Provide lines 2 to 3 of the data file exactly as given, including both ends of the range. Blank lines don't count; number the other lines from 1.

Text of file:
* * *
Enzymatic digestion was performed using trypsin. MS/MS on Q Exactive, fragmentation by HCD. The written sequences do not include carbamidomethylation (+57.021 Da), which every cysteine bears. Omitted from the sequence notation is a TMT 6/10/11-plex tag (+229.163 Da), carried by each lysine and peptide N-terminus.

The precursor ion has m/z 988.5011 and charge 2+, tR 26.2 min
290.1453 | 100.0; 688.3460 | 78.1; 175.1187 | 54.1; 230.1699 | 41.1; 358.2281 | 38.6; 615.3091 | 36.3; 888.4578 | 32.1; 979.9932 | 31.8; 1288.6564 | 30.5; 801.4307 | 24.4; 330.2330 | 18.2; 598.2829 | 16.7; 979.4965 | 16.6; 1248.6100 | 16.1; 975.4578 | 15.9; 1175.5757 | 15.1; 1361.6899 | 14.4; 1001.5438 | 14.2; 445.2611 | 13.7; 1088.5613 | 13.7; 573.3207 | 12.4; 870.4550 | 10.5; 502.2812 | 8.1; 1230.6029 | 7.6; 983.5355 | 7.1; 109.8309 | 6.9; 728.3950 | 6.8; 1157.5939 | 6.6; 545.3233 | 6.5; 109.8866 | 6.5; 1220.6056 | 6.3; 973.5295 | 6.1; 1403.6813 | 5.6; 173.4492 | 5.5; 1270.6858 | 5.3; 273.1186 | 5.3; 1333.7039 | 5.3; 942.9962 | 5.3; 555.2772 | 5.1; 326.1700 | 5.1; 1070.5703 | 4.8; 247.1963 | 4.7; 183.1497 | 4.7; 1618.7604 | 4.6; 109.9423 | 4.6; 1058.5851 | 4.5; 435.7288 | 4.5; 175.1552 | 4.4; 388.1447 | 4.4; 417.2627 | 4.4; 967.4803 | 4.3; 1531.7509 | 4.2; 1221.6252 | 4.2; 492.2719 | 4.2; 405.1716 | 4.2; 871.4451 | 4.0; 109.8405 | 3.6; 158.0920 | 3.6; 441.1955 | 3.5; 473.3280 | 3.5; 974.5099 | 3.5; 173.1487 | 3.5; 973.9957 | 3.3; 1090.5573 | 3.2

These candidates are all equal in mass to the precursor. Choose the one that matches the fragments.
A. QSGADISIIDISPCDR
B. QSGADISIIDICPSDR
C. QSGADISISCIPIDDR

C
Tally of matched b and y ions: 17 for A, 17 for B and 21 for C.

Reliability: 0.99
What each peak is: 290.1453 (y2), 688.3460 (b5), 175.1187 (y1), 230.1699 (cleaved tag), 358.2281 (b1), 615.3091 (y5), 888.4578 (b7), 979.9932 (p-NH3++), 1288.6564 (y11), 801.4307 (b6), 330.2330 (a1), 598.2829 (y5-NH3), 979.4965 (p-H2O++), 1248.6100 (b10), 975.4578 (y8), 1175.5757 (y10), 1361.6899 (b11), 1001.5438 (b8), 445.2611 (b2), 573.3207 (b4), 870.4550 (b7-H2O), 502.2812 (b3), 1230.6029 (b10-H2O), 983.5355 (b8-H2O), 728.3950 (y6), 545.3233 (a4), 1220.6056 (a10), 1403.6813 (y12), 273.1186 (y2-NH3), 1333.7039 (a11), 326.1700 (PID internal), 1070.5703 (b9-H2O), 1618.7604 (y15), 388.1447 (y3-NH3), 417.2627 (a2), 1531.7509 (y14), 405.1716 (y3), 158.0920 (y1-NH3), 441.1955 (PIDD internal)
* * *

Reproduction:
The precursor ion has m/z 988.5011 and charge 2+, tR 26.2 min
290.1453 | 100.0; 688.3460 | 78.1; 175.1187 | 54.1; 230.1699 | 41.1; 358.2281 | 38.6; 615.3091 | 36.3; 888.4578 | 32.1; 979.9932 | 31.8; 1288.6564 | 30.5; 801.4307 | 24.4; 330.2330 | 18.2; 598.2829 | 16.7; 979.4965 | 16.6; 1248.6100 | 16.1; 975.4578 | 15.9; 1175.5757 | 15.1; 1361.6899 | 14.4; 1001.5438 | 14.2; 445.2611 | 13.7; 1088.5613 | 13.7; 573.3207 | 12.4; 870.4550 | 10.5; 502.2812 | 8.1; 1230.6029 | 7.6; 983.5355 | 7.1; 109.8309 | 6.9; 728.3950 | 6.8; 1157.5939 | 6.6; 545.3233 | 6.5; 109.8866 | 6.5; 1220.6056 | 6.3; 973.5295 | 6.1; 1403.6813 | 5.6; 173.4492 | 5.5; 1270.6858 | 5.3; 273.1186 | 5.3; 1333.7039 | 5.3; 942.9962 | 5.3; 555.2772 | 5.1; 326.1700 | 5.1; 1070.5703 | 4.8; 247.1963 | 4.7; 183.1497 | 4.7; 1618.7604 | 4.6; 109.9423 | 4.6; 1058.5851 | 4.5; 435.7288 | 4.5; 175.1552 | 4.4; 388.1447 | 4.4; 417.2627 | 4.4; 967.4803 | 4.3; 1531.7509 | 4.2; 1221.6252 | 4.2; 492.2719 | 4.2; 405.1716 | 4.2; 871.4451 | 4.0; 109.8405 | 3.6; 158.0920 | 3.6; 441.1955 | 3.5; 473.3280 | 3.5; 974.5099 | 3.5; 173.1487 | 3.5; 973.9957 | 3.3; 1090.5573 | 3.2